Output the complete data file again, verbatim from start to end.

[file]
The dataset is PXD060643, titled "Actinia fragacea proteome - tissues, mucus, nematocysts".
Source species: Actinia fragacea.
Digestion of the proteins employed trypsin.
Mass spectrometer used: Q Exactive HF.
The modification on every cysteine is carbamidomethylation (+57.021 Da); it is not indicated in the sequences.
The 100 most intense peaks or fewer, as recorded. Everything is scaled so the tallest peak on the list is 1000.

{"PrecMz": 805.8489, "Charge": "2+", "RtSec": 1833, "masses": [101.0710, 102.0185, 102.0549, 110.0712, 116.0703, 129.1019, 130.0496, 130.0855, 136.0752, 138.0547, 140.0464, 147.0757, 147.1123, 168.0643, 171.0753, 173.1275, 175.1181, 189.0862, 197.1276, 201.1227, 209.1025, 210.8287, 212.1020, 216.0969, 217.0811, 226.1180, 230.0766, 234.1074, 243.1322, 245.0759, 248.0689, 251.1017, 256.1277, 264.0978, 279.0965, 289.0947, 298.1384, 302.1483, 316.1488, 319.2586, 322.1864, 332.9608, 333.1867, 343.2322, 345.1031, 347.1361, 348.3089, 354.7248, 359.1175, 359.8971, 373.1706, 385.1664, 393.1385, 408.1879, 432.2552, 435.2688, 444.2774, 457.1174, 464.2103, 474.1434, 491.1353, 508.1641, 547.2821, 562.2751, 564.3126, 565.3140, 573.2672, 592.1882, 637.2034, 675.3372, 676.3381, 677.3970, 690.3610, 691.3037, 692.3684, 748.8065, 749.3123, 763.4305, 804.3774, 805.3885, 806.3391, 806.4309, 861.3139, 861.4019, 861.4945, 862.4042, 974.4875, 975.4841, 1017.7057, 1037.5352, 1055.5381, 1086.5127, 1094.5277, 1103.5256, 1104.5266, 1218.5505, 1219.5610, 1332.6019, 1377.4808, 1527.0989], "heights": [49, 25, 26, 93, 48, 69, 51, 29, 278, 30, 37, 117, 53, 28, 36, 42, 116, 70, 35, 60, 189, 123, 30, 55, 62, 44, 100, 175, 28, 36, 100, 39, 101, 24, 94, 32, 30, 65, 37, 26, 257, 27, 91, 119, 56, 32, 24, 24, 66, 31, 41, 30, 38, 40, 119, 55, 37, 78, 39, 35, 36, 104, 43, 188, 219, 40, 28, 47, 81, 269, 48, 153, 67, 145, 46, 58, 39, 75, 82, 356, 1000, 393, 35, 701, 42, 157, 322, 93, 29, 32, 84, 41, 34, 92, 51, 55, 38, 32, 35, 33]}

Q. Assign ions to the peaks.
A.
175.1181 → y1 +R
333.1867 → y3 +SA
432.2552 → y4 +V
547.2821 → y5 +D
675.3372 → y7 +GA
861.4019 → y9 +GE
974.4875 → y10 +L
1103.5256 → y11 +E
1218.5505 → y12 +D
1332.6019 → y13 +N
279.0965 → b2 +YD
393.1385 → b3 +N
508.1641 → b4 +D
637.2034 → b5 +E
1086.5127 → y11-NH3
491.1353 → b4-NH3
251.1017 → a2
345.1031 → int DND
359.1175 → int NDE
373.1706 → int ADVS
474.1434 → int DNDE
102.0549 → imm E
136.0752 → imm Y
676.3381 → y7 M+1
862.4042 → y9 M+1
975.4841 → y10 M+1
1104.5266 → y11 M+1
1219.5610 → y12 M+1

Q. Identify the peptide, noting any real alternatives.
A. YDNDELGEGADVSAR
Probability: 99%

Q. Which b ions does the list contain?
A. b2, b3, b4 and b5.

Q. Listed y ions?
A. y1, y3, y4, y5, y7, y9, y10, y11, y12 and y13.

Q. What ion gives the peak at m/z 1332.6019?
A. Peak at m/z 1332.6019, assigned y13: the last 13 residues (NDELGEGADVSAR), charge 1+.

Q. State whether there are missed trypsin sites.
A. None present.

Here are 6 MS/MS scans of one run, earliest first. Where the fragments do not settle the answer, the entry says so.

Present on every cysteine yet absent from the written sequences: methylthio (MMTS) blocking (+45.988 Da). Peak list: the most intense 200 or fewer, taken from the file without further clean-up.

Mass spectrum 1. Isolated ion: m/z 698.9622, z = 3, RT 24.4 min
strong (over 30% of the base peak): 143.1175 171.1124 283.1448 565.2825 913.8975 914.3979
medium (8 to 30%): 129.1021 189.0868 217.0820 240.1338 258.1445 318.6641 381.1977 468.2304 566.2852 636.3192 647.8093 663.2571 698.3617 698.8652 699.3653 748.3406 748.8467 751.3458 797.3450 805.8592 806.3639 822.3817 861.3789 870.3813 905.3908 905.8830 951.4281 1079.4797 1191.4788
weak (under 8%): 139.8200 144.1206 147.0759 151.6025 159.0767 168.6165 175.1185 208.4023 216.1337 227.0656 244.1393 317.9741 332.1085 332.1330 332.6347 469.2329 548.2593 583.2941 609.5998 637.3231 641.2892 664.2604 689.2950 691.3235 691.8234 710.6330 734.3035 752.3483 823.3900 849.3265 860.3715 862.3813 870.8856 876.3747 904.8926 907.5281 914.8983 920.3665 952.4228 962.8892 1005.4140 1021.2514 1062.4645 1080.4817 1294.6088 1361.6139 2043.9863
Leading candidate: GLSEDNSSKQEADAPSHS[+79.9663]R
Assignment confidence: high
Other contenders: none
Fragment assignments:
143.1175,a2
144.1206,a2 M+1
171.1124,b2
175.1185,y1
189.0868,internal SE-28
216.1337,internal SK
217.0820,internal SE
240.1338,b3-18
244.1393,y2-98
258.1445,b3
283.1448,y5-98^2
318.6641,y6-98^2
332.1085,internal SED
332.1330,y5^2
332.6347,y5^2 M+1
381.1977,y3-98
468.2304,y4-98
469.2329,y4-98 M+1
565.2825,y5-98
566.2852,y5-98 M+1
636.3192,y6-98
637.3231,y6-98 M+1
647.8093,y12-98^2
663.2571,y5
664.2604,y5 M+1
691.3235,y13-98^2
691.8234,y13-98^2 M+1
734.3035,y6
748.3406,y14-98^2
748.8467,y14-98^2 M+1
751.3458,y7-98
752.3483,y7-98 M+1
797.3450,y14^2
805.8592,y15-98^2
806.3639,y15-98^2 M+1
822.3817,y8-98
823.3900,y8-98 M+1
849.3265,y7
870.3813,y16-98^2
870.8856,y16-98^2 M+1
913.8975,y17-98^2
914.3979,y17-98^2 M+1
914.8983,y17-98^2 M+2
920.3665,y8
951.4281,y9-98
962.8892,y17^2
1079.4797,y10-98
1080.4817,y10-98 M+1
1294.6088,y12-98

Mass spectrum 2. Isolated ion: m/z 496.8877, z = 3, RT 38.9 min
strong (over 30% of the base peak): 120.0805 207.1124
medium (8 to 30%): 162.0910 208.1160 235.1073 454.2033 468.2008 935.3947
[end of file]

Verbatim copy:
The dataset is PXD060643, titled "Actinia fragacea proteome - tissues, mucus, nematocysts".
Source species: Actinia fragacea.
Digestion of the proteins employed trypsin.
Mass spectrometer used: Q Exactive HF.
The modification on every cysteine is carbamidomethylation (+57.021 Da); it is not indicated in the sequences.
The 100 most intense peaks or fewer, as recorded. Everything is scaled so the tallest peak on the list is 1000.

{"PrecMz": 805.8489, "Charge": "2+", "RtSec": 1833, "masses": [101.0710, 102.0185, 102.0549, 110.0712, 116.0703, 129.1019, 130.0496, 130.0855, 136.0752, 138.0547, 140.0464, 147.0757, 147.1123, 168.0643, 171.0753, 173.1275, 175.1181, 189.0862, 197.1276, 201.1227, 209.1025, 210.8287, 212.1020, 216.0969, 217.0811, 226.1180, 230.0766, 234.1074, 243.1322, 245.0759, 248.0689, 251.1017, 256.1277, 264.0978, 279.0965, 289.0947, 298.1384, 302.1483, 316.1488, 319.2586, 322.1864, 332.9608, 333.1867, 343.2322, 345.1031, 347.1361, 348.3089, 354.7248, 359.1175, 359.8971, 373.1706, 385.1664, 393.1385, 408.1879, 432.2552, 435.2688, 444.2774, 457.1174, 464.2103, 474.1434, 491.1353, 508.1641, 547.2821, 562.2751, 564.3126, 565.3140, 573.2672, 592.1882, 637.2034, 675.3372, 676.3381, 677.3970, 690.3610, 691.3037, 692.3684, 748.8065, 749.3123, 763.4305, 804.3774, 805.3885, 806.3391, 806.4309, 861.3139, 861.4019, 861.4945, 862.4042, 974.4875, 975.4841, 1017.7057, 1037.5352, 1055.5381, 1086.5127, 1094.5277, 1103.5256, 1104.5266, 1218.5505, 1219.5610, 1332.6019, 1377.4808, 1527.0989], "heights": [49, 25, 26, 93, 48, 69, 51, 29, 278, 30, 37, 117, 53, 28, 36, 42, 116, 70, 35, 60, 189, 123, 30, 55, 62, 44, 100, 175, 28, 36, 100, 39, 101, 24, 94, 32, 30, 65, 37, 26, 257, 27, 91, 119, 56, 32, 24, 24, 66, 31, 41, 30, 38, 40, 119, 55, 37, 78, 39, 35, 36, 104, 43, 188, 219, 40, 28, 47, 81, 269, 48, 153, 67, 145, 46, 58, 39, 75, 82, 356, 1000, 393, 35, 701, 42, 157, 322, 93, 29, 32, 84, 41, 34, 92, 51, 55, 38, 32, 35, 33]}

Q. Assign ions to the peaks.
A.
175.1181 → y1 +R
333.1867 → y3 +SA
432.2552 → y4 +V
547.2821 → y5 +D
675.3372 → y7 +GA
861.4019 → y9 +GE
974.4875 → y10 +L
1103.5256 → y11 +E
1218.5505 → y12 +D
1332.6019 → y13 +N
279.0965 → b2 +YD
393.1385 → b3 +N
508.1641 → b4 +D
637.2034 → b5 +E
1086.5127 → y11-NH3
491.1353 → b4-NH3
251.1017 → a2
345.1031 → int DND
359.1175 → int NDE
373.1706 → int ADVS
474.1434 → int DNDE
102.0549 → imm E
136.0752 → imm Y
676.3381 → y7 M+1
862.4042 → y9 M+1
975.4841 → y10 M+1
1104.5266 → y11 M+1
1219.5610 → y12 M+1

Q. Identify the peptide, noting any real alternatives.
A. YDNDELGEGADVSAR
Probability: 99%

Q. Which b ions does the list contain?
A. b2, b3, b4 and b5.

Q. Listed y ions?
A. y1, y3, y4, y5, y7, y9, y10, y11, y12 and y13.

Q. What ion gives the peak at m/z 1332.6019?
A. Peak at m/z 1332.6019, assigned y13: the last 13 residues (NDELGEGADVSAR), charge 1+.

Q. State whether there are missed trypsin sites.
A. None present.

Here are 6 MS/MS scans of one run, earliest first. Where the fragments do not settle the answer, the entry says so.

Present on every cysteine yet absent from the written sequences: methylthio (MMTS) blocking (+45.988 Da). Peak list: the most intense 200 or fewer, taken from the file without further clean-up.

Mass spectrum 1. Isolated ion: m/z 698.9622, z = 3, RT 24.4 min
strong (over 30% of the base peak): 143.1175 171.1124 283.1448 565.2825 913.8975 914.3979
medium (8 to 30%): 129.1021 189.0868 217.0820 240.1338 258.1445 318.6641 381.1977 468.2304 566.2852 636.3192 647.8093 663.2571 698.3617 698.8652 699.3653 748.3406 748.8467 751.3458 797.3450 805.8592 806.3639 822.3817 861.3789 870.3813 905.3908 905.8830 951.4281 1079.4797 1191.4788
weak (under 8%): 139.8200 144.1206 147.0759 151.6025 159.0767 168.6165 175.1185 208.4023 216.1337 227.0656 244.1393 317.9741 332.1085 332.1330 332.6347 469.2329 548.2593 583.2941 609.5998 637.3231 641.2892 664.2604 689.2950 691.3235 691.8234 710.6330 734.3035 752.3483 823.3900 849.3265 860.3715 862.3813 870.8856 876.3747 904.8926 907.5281 914.8983 920.3665 952.4228 962.8892 1005.4140 1021.2514 1062.4645 1080.4817 1294.6088 1361.6139 2043.9863
Leading candidate: GLSEDNSSKQEADAPSHS[+79.9663]R
Assignment confidence: high
Other contenders: none
Fragment assignments:
143.1175,a2
144.1206,a2 M+1
171.1124,b2
175.1185,y1
189.0868,internal SE-28
216.1337,internal SK
217.0820,internal SE
240.1338,b3-18
244.1393,y2-98
258.1445,b3
283.1448,y5-98^2
318.6641,y6-98^2
332.1085,internal SED
332.1330,y5^2
332.6347,y5^2 M+1
381.1977,y3-98
468.2304,y4-98
469.2329,y4-98 M+1
565.2825,y5-98
566.2852,y5-98 M+1
636.3192,y6-98
637.3231,y6-98 M+1
647.8093,y12-98^2
663.2571,y5
664.2604,y5 M+1
691.3235,y13-98^2
691.8234,y13-98^2 M+1
734.3035,y6
748.3406,y14-98^2
748.8467,y14-98^2 M+1
751.3458,y7-98
752.3483,y7-98 M+1
797.3450,y14^2
805.8592,y15-98^2
806.3639,y15-98^2 M+1
822.3817,y8-98
823.3900,y8-98 M+1
849.3265,y7
870.3813,y16-98^2
870.8856,y16-98^2 M+1
913.8975,y17-98^2
914.3979,y17-98^2 M+1
914.8983,y17-98^2 M+2
920.3665,y8
951.4281,y9-98
962.8892,y17^2
1079.4797,y10-98
1080.4817,y10-98 M+1
1294.6088,y12-98

Mass spectrum 2. Isolated ion: m/z 496.8877, z = 3, RT 38.9 min
strong (over 30% of the base peak): 120.0805 207.1124
medium (8 to 30%): 162.0910 208.1160 235.1073 454.2033 468.2008 935.3947